Eleanor Rigby

People talk about our subconscoious like it's the South Pole and it required vast amounts of technology and determination to finally reach the place. How do we know there aren't five or six hidden layers of personality. Or sixty-two.
If you believe in Freud's Es (id), try answering that one. By now, psychologists have established beyond reasonable doubt that there are cognitive processes that never become conscious (yet have the potential to influence behaviour)*, but this has no resemblance to the Rwanda ca. 1994-style place that Freud envisioned our subconscious to be.

The quote is from p. 205 of the novel Eleanor Rigby. What's it about? Let's ask the book cover:
Liz has red, curly hair. She has never been married. She is lonely. [You know the concept 'lonely', right? No?] Her house is like 'a spinster's cell block' [Get it? No?] and she may or may not snore - there's never been anyone to tell her. [That'll really have to do.] Now, all at once, the loneliness that has come to define her [Just a reminder. Sorry, I was on a roll.] is ripped away by a funny, smart, handsome young stranger. His name is Jeremy. And he is her son.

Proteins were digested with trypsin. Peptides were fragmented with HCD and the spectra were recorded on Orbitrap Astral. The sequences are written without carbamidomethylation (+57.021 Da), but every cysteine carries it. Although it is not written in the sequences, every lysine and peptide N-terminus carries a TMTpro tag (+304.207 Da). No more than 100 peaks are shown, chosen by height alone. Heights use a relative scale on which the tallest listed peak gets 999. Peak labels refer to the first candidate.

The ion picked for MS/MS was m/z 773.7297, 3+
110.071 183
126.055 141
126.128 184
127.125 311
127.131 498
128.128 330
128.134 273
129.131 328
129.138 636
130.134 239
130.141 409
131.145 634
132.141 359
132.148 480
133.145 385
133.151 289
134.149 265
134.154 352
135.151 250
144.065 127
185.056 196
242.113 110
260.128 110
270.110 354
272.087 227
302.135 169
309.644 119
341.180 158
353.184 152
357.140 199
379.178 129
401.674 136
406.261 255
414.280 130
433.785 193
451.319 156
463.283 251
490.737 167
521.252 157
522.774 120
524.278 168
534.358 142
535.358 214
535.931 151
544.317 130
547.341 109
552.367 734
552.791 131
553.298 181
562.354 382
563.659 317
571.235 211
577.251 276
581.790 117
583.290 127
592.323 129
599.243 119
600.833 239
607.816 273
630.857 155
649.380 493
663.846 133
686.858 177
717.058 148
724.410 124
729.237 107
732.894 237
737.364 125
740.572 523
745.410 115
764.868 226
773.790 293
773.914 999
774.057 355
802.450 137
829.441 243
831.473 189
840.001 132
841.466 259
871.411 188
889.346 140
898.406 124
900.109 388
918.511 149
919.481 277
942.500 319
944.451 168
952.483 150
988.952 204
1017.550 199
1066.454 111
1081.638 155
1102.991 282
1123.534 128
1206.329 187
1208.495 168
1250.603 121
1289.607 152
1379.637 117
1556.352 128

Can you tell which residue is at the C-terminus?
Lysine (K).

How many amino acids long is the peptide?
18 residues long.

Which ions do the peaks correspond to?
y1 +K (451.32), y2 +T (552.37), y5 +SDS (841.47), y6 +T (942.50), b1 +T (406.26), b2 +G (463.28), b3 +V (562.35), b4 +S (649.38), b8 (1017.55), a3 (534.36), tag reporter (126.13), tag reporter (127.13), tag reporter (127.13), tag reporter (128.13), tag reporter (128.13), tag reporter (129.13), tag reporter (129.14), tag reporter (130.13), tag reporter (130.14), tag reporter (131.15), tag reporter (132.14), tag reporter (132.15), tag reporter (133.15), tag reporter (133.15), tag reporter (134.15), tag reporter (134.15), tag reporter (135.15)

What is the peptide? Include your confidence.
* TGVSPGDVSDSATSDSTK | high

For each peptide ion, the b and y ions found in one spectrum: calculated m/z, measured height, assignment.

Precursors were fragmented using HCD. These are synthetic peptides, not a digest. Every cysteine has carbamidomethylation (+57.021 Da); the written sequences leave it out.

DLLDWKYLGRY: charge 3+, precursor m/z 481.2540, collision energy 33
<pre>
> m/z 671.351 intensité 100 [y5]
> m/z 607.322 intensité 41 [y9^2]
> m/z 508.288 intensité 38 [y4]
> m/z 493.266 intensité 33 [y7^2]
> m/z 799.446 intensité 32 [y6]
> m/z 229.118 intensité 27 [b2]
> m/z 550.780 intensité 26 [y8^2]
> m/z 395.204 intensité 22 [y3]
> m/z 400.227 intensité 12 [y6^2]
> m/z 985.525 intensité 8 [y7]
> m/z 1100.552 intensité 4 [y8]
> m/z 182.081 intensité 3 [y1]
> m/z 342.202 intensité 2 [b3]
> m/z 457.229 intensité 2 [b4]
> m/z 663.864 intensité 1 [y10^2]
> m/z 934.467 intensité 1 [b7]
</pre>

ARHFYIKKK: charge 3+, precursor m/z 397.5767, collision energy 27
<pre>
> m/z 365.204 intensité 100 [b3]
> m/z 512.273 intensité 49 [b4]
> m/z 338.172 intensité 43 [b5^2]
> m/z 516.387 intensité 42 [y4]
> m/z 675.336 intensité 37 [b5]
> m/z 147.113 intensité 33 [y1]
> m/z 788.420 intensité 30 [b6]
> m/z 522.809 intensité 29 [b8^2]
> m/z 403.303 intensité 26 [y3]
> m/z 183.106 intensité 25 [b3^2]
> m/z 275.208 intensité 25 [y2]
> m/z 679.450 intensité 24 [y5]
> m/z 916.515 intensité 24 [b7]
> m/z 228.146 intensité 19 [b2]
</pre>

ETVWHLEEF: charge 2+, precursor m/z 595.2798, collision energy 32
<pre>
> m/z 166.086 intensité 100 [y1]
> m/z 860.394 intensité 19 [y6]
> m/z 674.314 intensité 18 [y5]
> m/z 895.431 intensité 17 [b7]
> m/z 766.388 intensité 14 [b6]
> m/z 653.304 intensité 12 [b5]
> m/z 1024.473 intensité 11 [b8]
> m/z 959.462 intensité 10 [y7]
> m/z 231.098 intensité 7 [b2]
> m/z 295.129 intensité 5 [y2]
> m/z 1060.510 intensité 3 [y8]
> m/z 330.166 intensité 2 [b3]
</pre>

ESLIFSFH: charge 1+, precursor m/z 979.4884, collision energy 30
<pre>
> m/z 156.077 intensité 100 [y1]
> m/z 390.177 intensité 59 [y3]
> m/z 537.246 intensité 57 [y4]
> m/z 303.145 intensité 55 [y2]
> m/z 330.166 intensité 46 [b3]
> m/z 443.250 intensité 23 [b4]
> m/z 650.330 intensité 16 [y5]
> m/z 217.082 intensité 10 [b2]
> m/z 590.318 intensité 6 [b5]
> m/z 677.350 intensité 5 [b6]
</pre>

Yeah, I know, that sounds like the plot of a bloody tearjerker/romantic comedy that has Sandra Bullock in the starring role (and this is what my copy's cover looks like). But fear not! The book is by Douglas Coupland and hence good (7/10). Really, it's a reminder that knowing the plot tells you next to nothing about a narrative work of art's quality - just compare, say, Much Ado about Nothing to whatever soap opera you can think of first.

*As an example, the first abstract I came across googling subliminal priming.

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